Albert H. Flay
Born on a farm at Te Awamutu, A. H. Flay was educated at the local district High School before coming to Canterbury in 1924. In that year he completed the Agricultural lntermediate Examination at Canterbury College and also a section of B.Sc. At Lincoln College, 1925-27, he was one of the few Degree students who qualified for and received the College Gold Medal, normally the premier distinction for the Diploma Course. He also completed a B.Sc. concurrently with his B.Agr. By the end of 1928 he had qualified with the distinctions of Dip. of Agriculture, B.Agr., B.Sc., and M.Agr.Sc., with second class honours in Agr. Economics.
In 1929 Mr Flay was employed under a D.S.I.R. Grant on the College staff as Pasture Management Research Officer and before long had 20 farmers co-operating in this work. In 1982 he was given the opportunity by Professor Alexander to establish a Farm Advisory Service. This aimed to give advice in Farm Management and especially to assist farmers suffering from effects of the economic depression. Two years later 12 farms were under complete control and 78 under partial control or receiving special advice. In addition to Farm Management advice, reports were prepared for mortgagees or mortgagors. Valuations of properties were also supplied involving regular attendance at the Relief Adjustment Courts for the purpose of giving evidence.
During the early 1930'a J. W. Calder completed his work on the selection of an improved strain of cocksfoot, C.23. Mr Flay played the major part in introducing this to the farming community and to the commercial world.
In succeeding years a number assistants were employed, all of whom would testify to the valuable experience they had with Mr Flay and who in turn have since succeeded in other supervisory positions of the Public Service and in professional agriculture.
For three years he had control of the management of the Seafield Irrigation Farm and with R. L. James can be regarded u a pioneer in the management aspects of irrigation in Mid Canterbury. In 1936 he was appointed to the academic staff of the College as Lecturer In Farm Management, with a considerable teaching programme now added to his Farm Advisory work. He pioneered Farm Management and the farm unit approach, both in teaching and advisory work. In 1937 Professor Hudson introduced an entirely new concept of agricultural teaching at Lincoln, with the course in Valuation and Farm Management. The College was fortunate in having men such as R. H. Bevin and A. H. Flay who were immediately able to handle the problems of Farm Management and Valuation. The Farm Advisory Service under Mr Flay was in a position to give valuable assistance to this new course. The V.F.M., as it is now known, soon proved its worth and became very well established. It has supplied Field Officers to all Government Departments interested in practical agriculture and Mr Flay must share in the success it has achieved.
Further responsibilities were added to Mr Flay's work. This included the supervisory management of the Kirwee Farm established for research into stock health, the organisation of several economic surveys, and an increasing influence in the management of the College farms. In 1950 he was appointed as an Associate Professor of the College, and by then was head of the Department combining Valuation and Farm Management. In 1951 he was overseas on a ten months' study leave in Europe and America. From 1952 be bas had personal supervision of Ashley Dene, the College light land farm. By that year his diversified programme and the enlarged College leaching activities had warranted the employment of eight assistants. There were now 50 f arms receiving farm advisory guidance and Associate Professor Flay was also very active in the work of classification of land for various Catchment Boards. In 1956 he was instrumental in organising the formation of the Lauriston Farm Improvement Club, the first in the South Island. Later he was active in the formation of similar clubs in Marlborough and Cheviot.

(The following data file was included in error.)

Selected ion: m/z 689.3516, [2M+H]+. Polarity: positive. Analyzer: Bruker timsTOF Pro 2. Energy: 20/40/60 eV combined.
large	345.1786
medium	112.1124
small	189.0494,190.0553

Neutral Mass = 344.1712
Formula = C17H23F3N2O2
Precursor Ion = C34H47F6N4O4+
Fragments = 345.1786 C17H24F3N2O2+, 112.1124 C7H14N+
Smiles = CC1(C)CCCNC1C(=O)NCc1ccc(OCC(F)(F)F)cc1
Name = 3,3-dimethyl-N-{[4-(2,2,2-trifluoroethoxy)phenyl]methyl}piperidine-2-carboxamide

Throughout his 34 years of service at the College, Associate Professor Flay has become renowned and esteemed by the farming community, and despite the exacting demands of his many extension activities he has additionally been able to publish several meritorious papers on aspects of agronomy, farm management and irrigation. He has become prominent in several societies, having contributed to the conference meetings of the New Zealand Grasslands Association, the New Zealand Institute of Agricultural Science, the New Zealand Institute of Valuers, the New Zealand and Australian Economic Society and the Royal Society of New Zealand. He is a past chairman of the Canterbury branches of the New Zealand and Australian Economic: Society and of the New Zealand Institute of Valuers. He is a registered public valuer and is a Fellow of the Institute. He is one of the five members of the Valuers' Registration Board which since It was formed under the 1949 Act has assisted in screening and registering some 1,000 valuers.
Of his four children his son has completed both the Diploma of Agriculture and the Diploma In Valuation and Farm Management and is a farmer in Mid Canterbury.
In brief, Associate Professor Flay's work in agriculture can be directly attributed to his initial courses at this College and fully merits the award of the Bledisloe Medal.
Retirement of Associate Professor Flay. After 38 years' association with the College, first as a student (26-27) and as a staff member since 1929, Albert retires as from January 1964. He will be living at his residence, Memorial Avenue, Christchurch and in retiring will carry with him an enormous fund of goodwill from Old Students and the fanning community in general. He is to be succeeded as Head of the Farm Management by H. E. Garrett (85-88), also as Associate Professor.
Source from P83-85, 1963 Lincoln College MagazinePersonA. H. Flay